Frequently Asked Questions
Why might I want a Research Mentor?
I want to evaluate my teaching and learning; I want to make progress with my research and scholarly activity; I want to start to write; I want to be published; I want a critical friend; I need help with an internal seeding grant or an external research bid etc.
Why would I want to be a Mentor?
Because you have knowledge, skills and experience to offer colleagues in their research development; because it might be developmental for you; it expands your cv; you could enjoy it.
What might a CaRM Meeting generate?
For the mentee: a realisation that my research interests and aspirations are important; a clearer understanding of the contribution I am making to the research community; confidence in my ability to reach research-related goals; progress from beginning to experienced researcher; re-direction; a celebration of my achievements, etc.
For the mentor: a clearer understanding of the contribution I am making to the research community; confidence in my mentoring skills and abilities as a role model; ideas for my own work etc.
I am a Staff Member doing a PhD; How does this relate to me?
A part-time PhD is time consuming and requires opportunities for undistracted focusing. It would be unhelpful and possibly conflicting to also engage in the research mentoring process. The supervisory team needs to be the point of reference for a staff member undertaking a PhD. However, once the PhD is completed, movement into the CaRM can help colleagues to sustain momentum.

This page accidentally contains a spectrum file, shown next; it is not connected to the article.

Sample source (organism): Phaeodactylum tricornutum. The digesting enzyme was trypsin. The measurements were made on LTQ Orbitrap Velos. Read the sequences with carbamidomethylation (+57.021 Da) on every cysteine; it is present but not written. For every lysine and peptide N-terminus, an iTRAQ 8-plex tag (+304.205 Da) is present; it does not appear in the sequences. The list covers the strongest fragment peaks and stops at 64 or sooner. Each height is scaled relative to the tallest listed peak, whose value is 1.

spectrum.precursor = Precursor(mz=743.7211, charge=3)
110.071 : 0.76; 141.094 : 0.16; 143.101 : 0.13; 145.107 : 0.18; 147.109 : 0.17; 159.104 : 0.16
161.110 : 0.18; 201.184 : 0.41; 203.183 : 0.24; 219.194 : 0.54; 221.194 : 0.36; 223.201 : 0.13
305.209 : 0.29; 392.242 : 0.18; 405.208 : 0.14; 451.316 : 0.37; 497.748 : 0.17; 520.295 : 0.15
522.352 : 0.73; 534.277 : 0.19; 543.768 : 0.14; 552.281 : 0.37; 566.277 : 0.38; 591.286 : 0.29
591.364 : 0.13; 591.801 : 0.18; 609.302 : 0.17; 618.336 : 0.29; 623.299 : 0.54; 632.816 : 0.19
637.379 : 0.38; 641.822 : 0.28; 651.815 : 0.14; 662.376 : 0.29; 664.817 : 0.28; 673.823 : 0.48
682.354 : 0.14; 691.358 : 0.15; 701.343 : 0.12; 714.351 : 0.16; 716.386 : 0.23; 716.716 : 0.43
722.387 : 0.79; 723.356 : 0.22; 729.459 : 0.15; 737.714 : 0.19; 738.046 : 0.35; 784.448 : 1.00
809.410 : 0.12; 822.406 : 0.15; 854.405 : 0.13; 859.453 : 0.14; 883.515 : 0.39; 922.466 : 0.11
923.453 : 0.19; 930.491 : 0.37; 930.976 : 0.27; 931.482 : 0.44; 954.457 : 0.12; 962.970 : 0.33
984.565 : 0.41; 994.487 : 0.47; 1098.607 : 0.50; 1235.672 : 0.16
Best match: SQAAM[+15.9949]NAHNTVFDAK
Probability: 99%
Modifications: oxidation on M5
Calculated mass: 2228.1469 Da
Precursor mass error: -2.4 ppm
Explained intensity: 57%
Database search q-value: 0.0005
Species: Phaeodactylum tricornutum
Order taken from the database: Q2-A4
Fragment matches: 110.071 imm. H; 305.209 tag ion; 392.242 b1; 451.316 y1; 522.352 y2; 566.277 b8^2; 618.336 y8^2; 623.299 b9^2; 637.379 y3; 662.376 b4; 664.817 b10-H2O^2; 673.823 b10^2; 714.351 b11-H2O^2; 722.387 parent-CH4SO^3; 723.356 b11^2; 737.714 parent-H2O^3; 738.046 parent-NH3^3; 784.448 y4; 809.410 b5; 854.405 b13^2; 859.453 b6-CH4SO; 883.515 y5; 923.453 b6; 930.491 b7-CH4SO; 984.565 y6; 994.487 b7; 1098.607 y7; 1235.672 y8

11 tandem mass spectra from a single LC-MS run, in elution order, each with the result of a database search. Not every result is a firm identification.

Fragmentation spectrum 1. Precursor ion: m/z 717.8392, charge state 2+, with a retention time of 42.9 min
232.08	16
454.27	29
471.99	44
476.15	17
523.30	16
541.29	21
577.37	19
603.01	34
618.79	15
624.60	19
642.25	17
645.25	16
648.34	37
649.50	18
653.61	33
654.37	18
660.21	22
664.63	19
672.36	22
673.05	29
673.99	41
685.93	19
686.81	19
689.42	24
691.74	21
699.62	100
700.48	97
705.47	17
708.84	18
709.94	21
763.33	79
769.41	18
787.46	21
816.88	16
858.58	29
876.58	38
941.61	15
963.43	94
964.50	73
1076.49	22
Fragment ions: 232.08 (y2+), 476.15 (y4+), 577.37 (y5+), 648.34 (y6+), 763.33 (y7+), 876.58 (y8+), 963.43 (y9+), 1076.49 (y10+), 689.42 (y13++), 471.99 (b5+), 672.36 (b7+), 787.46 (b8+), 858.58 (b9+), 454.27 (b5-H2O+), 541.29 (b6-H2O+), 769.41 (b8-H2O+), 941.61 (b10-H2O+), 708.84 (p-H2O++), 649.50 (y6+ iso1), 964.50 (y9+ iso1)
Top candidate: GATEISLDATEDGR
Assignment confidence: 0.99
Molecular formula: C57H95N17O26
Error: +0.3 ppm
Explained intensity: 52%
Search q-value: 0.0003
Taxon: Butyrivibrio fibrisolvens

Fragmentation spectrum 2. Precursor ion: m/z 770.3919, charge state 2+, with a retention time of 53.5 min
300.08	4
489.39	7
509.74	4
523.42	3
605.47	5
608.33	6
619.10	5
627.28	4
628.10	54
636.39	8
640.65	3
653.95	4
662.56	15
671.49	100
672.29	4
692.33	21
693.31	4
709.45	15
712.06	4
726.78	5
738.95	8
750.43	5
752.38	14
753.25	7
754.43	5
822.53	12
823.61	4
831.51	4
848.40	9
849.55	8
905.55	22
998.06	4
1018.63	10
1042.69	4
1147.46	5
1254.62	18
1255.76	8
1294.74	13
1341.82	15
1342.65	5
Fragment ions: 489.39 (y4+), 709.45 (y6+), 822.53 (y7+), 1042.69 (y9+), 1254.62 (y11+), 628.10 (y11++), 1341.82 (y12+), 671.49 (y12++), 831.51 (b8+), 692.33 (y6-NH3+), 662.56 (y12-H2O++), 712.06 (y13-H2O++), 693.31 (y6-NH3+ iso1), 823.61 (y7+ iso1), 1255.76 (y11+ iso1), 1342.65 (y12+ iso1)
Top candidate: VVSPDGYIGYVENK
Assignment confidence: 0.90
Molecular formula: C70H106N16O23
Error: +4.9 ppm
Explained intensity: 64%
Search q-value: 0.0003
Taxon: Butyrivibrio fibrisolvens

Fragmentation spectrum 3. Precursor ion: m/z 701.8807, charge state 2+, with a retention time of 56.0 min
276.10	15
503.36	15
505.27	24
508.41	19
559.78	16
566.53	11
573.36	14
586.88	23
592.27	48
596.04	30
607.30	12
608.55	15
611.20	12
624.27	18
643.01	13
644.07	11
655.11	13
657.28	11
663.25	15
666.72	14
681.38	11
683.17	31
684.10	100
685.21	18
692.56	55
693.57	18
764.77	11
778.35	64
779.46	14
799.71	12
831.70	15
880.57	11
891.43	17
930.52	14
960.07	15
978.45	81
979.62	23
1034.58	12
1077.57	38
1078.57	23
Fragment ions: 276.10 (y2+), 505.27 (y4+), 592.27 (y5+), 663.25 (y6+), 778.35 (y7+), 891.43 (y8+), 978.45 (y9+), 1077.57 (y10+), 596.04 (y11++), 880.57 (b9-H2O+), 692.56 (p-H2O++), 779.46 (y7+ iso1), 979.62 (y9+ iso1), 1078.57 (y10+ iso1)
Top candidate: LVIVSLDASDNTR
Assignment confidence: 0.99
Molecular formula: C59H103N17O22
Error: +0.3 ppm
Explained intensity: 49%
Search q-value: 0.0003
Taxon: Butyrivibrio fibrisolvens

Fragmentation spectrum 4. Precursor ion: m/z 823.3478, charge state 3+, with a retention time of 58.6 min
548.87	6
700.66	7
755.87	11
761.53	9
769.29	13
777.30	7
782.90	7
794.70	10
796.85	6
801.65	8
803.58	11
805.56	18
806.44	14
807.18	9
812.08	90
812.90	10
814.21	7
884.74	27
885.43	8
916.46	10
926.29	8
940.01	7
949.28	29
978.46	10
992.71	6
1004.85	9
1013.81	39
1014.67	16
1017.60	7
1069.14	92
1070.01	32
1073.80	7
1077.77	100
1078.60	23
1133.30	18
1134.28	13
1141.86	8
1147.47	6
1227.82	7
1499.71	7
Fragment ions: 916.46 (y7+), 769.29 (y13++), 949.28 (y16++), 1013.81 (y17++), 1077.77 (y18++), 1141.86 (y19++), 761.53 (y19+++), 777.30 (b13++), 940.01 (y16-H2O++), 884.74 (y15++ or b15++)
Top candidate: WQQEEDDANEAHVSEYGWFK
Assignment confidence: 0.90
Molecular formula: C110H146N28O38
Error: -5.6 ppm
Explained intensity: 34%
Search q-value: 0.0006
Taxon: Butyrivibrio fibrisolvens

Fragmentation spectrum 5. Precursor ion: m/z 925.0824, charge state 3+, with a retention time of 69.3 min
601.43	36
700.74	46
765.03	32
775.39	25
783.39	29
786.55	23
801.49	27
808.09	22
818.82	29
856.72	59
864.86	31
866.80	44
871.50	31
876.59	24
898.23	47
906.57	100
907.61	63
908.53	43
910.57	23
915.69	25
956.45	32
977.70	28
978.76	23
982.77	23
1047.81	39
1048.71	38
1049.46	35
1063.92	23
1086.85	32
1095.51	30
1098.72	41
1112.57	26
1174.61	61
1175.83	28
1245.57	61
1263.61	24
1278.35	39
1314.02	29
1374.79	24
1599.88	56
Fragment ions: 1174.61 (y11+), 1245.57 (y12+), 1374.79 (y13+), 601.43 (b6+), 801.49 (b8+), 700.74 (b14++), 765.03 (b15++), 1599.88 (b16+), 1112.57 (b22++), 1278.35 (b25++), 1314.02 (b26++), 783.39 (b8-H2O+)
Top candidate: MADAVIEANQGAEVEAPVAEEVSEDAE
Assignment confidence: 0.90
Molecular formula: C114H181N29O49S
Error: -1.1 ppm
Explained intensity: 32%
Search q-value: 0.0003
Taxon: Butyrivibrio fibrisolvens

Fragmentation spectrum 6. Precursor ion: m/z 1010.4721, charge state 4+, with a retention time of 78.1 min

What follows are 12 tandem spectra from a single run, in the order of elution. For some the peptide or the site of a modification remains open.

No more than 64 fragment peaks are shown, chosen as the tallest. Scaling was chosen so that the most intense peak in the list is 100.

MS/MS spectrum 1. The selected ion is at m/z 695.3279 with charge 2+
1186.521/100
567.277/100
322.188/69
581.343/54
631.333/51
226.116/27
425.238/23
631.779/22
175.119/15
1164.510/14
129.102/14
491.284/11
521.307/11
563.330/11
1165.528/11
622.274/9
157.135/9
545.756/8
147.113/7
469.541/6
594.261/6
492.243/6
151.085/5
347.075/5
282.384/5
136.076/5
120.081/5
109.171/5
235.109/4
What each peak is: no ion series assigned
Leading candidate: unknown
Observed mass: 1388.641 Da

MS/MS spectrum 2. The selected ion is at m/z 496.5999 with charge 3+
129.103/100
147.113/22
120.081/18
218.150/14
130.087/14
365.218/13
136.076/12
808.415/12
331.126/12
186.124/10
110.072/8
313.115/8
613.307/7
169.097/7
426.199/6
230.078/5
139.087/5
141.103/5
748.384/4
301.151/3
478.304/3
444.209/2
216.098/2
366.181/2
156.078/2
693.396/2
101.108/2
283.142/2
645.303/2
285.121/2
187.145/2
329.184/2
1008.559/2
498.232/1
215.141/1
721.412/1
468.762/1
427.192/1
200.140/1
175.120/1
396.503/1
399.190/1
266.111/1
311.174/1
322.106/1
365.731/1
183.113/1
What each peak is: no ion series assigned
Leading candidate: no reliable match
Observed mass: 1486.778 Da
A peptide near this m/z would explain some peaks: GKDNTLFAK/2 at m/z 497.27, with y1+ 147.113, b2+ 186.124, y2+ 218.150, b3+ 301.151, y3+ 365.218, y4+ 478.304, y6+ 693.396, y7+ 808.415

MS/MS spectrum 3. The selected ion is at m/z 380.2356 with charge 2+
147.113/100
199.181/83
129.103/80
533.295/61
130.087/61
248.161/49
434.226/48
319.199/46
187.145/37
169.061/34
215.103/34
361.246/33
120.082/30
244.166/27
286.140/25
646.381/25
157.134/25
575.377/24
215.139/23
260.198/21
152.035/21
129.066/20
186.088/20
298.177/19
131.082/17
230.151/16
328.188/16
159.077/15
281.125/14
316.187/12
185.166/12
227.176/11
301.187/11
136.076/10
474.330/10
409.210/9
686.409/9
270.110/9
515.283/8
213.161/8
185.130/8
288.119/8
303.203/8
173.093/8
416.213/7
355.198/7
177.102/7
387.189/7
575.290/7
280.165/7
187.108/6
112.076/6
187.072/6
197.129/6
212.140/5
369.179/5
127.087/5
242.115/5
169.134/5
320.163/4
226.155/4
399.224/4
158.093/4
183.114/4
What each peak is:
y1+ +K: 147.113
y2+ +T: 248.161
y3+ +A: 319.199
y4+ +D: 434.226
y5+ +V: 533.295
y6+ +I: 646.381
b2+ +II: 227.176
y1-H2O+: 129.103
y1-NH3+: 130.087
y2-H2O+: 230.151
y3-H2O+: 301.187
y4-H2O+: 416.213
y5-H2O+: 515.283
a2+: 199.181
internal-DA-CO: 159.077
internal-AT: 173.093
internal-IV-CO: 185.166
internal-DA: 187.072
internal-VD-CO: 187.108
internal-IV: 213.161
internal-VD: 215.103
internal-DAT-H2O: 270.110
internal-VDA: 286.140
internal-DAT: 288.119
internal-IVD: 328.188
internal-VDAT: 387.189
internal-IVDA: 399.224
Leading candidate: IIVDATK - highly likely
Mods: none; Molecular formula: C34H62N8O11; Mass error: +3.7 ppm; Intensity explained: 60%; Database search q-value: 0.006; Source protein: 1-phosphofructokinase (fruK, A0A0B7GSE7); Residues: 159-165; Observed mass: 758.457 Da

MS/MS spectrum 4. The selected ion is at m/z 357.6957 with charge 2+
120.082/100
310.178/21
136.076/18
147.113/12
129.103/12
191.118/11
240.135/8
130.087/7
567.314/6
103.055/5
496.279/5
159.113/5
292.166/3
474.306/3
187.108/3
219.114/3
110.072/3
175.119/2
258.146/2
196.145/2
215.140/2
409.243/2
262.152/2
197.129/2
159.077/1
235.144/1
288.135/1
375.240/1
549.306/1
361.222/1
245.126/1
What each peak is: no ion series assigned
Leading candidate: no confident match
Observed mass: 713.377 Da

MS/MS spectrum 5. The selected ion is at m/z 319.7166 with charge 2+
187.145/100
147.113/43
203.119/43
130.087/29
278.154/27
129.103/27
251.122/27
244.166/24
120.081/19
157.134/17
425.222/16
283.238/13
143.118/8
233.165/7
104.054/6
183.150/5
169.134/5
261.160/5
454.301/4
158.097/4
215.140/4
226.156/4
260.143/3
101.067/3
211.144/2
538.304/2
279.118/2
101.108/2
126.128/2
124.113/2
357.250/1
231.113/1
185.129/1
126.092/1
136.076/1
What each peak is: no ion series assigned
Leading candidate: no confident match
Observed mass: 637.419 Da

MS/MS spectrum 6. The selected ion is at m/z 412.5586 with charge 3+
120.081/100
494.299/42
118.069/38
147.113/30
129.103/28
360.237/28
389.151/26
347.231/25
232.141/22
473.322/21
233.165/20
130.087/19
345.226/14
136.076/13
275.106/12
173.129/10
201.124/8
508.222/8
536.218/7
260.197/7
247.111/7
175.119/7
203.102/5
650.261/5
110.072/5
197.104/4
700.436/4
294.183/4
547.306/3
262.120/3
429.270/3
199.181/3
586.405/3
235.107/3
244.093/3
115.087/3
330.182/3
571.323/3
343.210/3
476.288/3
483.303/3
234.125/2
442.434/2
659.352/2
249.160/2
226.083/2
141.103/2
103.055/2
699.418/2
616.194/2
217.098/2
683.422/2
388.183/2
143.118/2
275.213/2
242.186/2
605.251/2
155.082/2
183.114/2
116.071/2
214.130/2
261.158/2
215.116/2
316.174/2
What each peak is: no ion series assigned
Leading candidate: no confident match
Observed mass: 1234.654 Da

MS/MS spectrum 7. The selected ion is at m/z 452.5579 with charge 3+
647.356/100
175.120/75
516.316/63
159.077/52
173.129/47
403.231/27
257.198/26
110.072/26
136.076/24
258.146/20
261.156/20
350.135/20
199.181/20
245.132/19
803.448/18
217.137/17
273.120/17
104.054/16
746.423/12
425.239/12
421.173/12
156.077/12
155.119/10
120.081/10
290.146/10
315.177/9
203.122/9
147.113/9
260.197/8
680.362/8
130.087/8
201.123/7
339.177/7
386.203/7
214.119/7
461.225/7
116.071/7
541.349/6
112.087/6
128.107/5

How do I change Mentors?
This can be undertaken in discussion with any member of the CaRM Development Team if you wish or you may, with your mentor, set some final goals in keeping with the guidance above. It is recommended that changes take place as a matter of course after time has elapsed and be seen as normal progression rather than as any indication of potential difficulty. In order to sustain continuity, it would be helpful to maintain a mentor/mentee relationship for at leat a year.
When do I change Mentors?
This is very much an individual choice and might also include a mentor feeling that it is time for a mentee to move on. The relationship should always be offering challenge and needs to be conducted in an atmosphere of compatibility and productivity. If it feels that any of this is being lost it may be time to speak to a member of the CaRM Team, or, for either the mentor or the mentee to table it for discussion at a forthcoming meeting.
How do I resist Research Mentoring Overload?
Speak to a member of the CaRM Team if you feel you have too many mentees or if the process seems to be taking up substantial periods of time. It is inevitable that some mentees may have greater needs than others at points in time, for example if they want support on writing or publication but it is also important to keep a balance Across the overall profile of responsibility. No more than three mentees is recommended but it is a personal choice.
How do I learn more about Research Mentoring?
Talk to a CaRM Team member (see the members' names); look out for regular workshops for metors and mentees.
How much time is allocated for Research Mentoring?
It has been agreed at faculty level that each member of staff is allowed three hours per year for mentoring support, probably in three, one hour, meetings per year with her/his mentor. Every member of staff who is a mentor is allowed three hours per year, per mentee. Samantha Armitage maintains a database of mentor/mentee arrangements. Please keep her informed of any changes in arrangements.